https://www.intel.com/content/www/us/en/products/sku/41282/intel-82599es-10-gigabit-ethernet-controller/ordering.htmlASRock can save few bucks. The price reduction probably comes from other places mostly.
    Reply
  • thestryker
    The regular retail price on the original version was also $900, the $1256 quoted in this article is from a third party seller. This is just ASRock making the margin higher by putting a worse controller on the board.
    Reply
  • rluker5
    thestryker said:
    The regular retail price on the original version was also $900, the $1256 quoted in this article is from a third party seller. This is just ASRock making the margin higher by putting a worse controller on the board.
    Nice find.
    I searched and #2, Amazon was out so I went to #4: ASRock WRX80 CREATOR Motherboard For AMD Ryzen Threadripper PRO CPUs Now Available For $899 US (wccftech.com)
    And the title was enough :P
    Reply
  • slash3
    thestryker said:
    The regular retail price on the original version was also $900, the $1256 quoted in this article is from a third party seller. This is just ASRock making the margin higher by putting a worse controller on the board.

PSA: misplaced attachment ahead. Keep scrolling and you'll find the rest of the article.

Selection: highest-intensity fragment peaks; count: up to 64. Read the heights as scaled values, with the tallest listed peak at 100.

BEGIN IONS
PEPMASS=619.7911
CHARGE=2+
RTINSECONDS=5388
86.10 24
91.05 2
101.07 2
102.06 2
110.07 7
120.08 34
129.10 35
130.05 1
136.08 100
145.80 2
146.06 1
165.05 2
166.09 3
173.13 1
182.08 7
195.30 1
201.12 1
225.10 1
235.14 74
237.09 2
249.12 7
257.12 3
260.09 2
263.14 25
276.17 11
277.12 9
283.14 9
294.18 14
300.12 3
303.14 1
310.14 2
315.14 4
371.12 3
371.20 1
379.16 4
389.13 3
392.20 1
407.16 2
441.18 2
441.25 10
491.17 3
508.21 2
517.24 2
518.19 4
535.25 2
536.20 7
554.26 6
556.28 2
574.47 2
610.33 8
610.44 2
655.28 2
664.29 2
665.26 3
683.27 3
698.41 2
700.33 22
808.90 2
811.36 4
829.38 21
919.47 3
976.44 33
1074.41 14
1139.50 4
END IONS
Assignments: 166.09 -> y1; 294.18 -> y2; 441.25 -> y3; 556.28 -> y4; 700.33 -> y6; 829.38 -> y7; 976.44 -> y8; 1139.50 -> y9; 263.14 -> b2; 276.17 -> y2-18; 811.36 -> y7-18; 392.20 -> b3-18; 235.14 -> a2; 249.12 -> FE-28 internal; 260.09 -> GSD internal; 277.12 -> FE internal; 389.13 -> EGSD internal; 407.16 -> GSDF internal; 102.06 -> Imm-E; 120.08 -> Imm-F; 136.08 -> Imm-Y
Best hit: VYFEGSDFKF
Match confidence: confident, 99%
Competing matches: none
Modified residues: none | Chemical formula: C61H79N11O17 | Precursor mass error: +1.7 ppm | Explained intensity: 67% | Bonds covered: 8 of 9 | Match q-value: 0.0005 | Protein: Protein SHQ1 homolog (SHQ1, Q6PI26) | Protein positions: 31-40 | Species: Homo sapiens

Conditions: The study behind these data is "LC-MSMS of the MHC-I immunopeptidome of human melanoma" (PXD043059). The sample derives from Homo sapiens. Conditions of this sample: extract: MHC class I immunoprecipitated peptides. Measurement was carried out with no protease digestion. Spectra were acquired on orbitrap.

I seriously don't understand how things like this keep making it into news posts here on Tom's. It takes literally three seconds to see that the retail price hasn't changed, and that it's a 3rd party seller, as you say.

    Someone needs to have a staff meeting; it's getting out of hand.
    Reply
  • thestryker
    slash3 said:
    I seriously don't understand how things like this keep making it into news posts here on Tom's. It takes literally three seconds to see that the retail price hasn't changed, and that it's a 3rd party seller, as you say.